programs, being that these are what my constituents want me
to do. I promised, before I was elected, to follow not
only my best judgment, but also the needs of the people,
and give the people what they want. In fact, that was my
slogan - "Allingham - gives the people what they want!"
Pretty catchy, isn't it? Anyway, in this first year, I
found that it is harder than it looks to just give the
people what they want. Legislature has to be debated,
amended, rewritten, passed, failed, etc., before it finally
gets into the form it needs to be into in order for it to
become a law. Throughout this process, compromises are
made, people aren't totally ecstatic, but are content, and
a bill is made. When the House of Representatives is
called together to debate a bill, we are divided into
committees; bills that belong to corresponding committees
are sent to them to be debated upon. This legislature is
then voted on by the committee. If passed, it moves to the
full House meeting, where it is debated and voted upon
again. If it is passes again, It is brought to the
attention of the Senate, who also debate it. If it is
passed, it is finally voted upon by the entire
Congressional body. If passed again, it is sent to the
President for his John Hancock. Unfortunately, it doesn't
always work that smoothly. Most of the time the poor bill
is sent through amendments, vetoes, and a myriad of other
legislative obstacles before it is finally made into a law.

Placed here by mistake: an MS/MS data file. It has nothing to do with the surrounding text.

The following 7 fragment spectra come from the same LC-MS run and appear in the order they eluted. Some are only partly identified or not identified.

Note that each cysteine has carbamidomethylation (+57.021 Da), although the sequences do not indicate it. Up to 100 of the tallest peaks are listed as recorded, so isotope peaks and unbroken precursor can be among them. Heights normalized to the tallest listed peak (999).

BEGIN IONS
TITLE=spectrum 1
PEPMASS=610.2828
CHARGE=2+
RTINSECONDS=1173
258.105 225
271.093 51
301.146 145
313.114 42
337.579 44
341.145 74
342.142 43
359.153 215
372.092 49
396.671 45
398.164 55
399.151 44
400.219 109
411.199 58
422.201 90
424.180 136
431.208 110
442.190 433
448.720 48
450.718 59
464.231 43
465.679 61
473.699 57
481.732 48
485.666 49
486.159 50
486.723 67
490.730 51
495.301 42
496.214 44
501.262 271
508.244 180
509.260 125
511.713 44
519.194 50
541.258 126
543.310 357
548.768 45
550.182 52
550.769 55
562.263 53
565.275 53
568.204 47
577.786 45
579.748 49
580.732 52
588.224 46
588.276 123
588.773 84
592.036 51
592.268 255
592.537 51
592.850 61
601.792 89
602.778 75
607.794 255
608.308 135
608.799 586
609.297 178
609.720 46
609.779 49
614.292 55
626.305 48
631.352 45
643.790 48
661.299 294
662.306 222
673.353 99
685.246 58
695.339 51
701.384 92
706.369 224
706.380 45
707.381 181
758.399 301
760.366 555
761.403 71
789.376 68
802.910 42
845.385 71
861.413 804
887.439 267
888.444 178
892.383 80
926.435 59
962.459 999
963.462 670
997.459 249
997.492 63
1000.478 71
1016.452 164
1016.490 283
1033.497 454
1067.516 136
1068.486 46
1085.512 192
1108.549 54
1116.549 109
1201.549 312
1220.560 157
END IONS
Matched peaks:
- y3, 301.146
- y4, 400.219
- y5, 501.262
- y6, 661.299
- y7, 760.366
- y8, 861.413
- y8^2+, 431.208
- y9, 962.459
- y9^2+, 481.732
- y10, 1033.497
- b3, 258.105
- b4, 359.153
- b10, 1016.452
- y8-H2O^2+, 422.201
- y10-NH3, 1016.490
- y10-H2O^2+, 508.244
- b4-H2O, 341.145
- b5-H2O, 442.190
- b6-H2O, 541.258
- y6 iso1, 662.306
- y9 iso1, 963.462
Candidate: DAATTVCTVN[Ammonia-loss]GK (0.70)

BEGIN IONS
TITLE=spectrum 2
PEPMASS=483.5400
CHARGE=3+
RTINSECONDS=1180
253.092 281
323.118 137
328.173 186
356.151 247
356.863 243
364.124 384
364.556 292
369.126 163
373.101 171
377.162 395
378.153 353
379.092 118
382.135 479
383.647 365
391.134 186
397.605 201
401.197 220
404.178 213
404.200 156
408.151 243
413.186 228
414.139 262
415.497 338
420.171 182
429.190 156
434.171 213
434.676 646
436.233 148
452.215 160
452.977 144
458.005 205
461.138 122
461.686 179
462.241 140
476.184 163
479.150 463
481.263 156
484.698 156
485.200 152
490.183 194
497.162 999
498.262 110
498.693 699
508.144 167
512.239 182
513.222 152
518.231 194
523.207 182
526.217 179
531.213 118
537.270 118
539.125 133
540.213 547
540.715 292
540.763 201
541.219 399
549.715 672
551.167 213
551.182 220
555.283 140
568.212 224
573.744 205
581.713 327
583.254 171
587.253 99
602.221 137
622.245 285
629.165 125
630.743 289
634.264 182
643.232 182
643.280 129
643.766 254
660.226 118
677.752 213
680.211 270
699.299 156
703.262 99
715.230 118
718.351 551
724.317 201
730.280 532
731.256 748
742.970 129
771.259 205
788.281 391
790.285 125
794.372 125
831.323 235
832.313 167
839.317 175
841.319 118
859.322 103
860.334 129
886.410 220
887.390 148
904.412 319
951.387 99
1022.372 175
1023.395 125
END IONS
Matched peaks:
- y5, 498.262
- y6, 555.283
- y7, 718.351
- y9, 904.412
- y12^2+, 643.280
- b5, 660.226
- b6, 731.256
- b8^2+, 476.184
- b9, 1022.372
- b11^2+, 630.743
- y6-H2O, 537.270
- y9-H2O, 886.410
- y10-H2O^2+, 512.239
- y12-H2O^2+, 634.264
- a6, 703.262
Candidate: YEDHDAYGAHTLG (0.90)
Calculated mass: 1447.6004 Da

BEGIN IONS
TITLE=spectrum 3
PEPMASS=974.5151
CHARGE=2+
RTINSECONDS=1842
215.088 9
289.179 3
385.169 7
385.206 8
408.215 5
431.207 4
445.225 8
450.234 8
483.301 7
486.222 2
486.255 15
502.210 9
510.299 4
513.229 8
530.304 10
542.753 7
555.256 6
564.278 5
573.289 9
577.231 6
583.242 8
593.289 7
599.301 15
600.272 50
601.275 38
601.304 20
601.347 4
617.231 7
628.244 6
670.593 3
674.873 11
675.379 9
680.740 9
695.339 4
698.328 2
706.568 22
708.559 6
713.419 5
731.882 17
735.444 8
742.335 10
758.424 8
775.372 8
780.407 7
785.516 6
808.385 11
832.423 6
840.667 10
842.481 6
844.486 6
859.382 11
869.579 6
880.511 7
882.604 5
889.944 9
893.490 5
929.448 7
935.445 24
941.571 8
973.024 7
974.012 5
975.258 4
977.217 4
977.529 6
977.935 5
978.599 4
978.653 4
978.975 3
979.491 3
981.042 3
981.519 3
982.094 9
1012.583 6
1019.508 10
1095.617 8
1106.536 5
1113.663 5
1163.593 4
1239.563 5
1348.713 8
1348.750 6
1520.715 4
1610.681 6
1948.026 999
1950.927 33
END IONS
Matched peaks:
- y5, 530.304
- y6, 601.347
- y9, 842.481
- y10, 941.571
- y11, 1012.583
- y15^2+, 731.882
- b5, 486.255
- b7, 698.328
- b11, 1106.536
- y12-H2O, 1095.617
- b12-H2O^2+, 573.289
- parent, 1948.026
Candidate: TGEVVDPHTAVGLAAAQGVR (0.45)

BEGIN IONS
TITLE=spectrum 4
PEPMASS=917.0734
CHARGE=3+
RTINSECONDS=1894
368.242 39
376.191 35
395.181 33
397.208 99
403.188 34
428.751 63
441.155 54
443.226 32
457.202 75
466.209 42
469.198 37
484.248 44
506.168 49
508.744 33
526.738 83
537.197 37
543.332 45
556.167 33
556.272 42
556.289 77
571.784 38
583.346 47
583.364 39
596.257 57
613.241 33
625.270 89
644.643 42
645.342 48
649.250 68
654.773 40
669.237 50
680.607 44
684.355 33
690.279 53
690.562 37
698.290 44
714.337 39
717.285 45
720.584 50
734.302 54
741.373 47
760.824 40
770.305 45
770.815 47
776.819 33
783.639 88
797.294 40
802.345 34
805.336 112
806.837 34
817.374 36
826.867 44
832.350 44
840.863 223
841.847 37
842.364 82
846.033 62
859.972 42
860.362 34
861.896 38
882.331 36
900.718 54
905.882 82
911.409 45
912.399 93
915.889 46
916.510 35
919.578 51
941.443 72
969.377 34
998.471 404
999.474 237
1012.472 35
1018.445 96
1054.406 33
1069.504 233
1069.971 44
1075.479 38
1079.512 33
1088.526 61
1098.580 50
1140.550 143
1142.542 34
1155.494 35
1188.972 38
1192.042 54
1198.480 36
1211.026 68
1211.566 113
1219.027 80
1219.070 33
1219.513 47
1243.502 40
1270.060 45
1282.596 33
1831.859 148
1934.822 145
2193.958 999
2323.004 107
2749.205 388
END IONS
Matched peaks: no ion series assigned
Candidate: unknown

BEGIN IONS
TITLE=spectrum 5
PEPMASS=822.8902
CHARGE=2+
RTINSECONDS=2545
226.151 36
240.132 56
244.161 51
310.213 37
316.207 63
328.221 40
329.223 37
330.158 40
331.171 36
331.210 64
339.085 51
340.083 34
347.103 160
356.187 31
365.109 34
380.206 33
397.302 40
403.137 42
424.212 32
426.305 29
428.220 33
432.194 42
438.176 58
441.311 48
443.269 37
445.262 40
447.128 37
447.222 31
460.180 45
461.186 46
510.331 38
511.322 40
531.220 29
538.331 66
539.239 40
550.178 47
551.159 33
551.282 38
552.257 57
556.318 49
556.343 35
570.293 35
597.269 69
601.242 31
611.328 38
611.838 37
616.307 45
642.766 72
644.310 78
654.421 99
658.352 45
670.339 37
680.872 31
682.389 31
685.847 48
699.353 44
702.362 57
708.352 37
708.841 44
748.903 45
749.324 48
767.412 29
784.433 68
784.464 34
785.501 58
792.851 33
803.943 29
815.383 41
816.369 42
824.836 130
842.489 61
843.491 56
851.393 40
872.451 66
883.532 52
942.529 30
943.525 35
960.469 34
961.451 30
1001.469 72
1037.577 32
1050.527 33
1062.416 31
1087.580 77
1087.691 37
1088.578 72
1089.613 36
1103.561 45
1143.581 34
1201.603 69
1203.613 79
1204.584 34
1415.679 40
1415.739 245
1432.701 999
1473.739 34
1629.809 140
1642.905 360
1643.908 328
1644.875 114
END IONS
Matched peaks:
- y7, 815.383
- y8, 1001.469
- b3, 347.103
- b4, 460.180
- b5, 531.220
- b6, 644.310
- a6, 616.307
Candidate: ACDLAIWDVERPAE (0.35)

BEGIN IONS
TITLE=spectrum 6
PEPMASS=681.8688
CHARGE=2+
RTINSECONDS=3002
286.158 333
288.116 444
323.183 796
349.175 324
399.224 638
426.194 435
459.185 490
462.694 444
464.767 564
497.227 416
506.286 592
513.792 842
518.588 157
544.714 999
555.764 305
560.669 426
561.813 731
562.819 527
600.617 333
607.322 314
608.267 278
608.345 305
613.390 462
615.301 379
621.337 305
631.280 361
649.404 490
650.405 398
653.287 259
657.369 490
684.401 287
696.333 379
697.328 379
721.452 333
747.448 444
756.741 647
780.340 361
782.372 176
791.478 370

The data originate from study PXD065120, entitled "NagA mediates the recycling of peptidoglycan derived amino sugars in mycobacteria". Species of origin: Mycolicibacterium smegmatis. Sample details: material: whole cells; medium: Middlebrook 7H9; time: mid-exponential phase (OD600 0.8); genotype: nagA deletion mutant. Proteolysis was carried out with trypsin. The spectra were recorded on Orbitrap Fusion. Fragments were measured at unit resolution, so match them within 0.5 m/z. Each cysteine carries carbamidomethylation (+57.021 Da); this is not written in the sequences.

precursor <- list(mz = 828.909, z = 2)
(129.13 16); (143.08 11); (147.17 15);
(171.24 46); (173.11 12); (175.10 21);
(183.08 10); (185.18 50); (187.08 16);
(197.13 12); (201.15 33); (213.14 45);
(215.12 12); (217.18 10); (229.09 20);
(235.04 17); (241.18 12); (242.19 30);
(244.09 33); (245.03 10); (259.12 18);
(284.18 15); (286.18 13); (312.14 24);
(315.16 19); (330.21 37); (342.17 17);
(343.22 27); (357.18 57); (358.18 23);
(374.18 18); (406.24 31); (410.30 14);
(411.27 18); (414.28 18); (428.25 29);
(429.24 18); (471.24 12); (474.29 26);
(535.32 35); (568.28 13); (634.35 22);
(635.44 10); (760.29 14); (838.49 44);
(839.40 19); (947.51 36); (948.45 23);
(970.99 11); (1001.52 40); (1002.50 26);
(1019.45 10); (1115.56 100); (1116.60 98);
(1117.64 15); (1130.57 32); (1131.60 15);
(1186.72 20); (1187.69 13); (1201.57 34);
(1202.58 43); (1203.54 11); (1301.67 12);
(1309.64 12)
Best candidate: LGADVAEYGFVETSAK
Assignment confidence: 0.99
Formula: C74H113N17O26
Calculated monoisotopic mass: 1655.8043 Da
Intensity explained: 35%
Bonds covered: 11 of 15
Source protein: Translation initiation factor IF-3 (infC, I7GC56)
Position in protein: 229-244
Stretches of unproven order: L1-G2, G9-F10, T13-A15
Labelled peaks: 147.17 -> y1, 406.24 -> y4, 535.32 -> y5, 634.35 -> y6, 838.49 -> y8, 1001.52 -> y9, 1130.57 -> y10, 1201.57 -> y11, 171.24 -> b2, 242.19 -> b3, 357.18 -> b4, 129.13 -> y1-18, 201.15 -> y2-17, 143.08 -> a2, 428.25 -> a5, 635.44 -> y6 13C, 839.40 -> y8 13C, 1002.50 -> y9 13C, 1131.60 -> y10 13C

Now, before you get the idea that being a Representative
seems like the most boring job, filled with hard work and
drudgery, I want you to take into consideration the
benefits given to us. For instance, we get free healthcare,
with a physician on call all the time. We get two offices,
one in Washington, and one in our state, with free
transportation between them. We get free postage just by
signing our names to the envelopes. We get tax breaks,
lunch breaks, and coffee breaks, as well as free use of a
health spa, and free printing. We also have a staff of well
trained individuals to help us out. We have people who
research bills for us, people who run errands, someone to
look over everyone as well as secretaries to type up our
documents. We even have people to write our speeches. All
these are paid for by the U.S. of A. As you can see, being
a Representative in Congress isn't all that bad. It has
major benefits and lots of little perks, but the main
benefit in it for me is the feeling that I've done
something to benefit the country. That is the greatest
feeling of all. I plan to run for re-election as well, so
when you see the name "Thomas John Allingham the 3rd",
remember that I'm the one that gives the people what they
want. Just write me and I'll listen, have a rally and I'll
hear, speak your mind and I will follow your ideas, your
views of what our government should be. For it is my
belief, and I hope yours, too, that the government is run
BY the people, as well as FOR the people.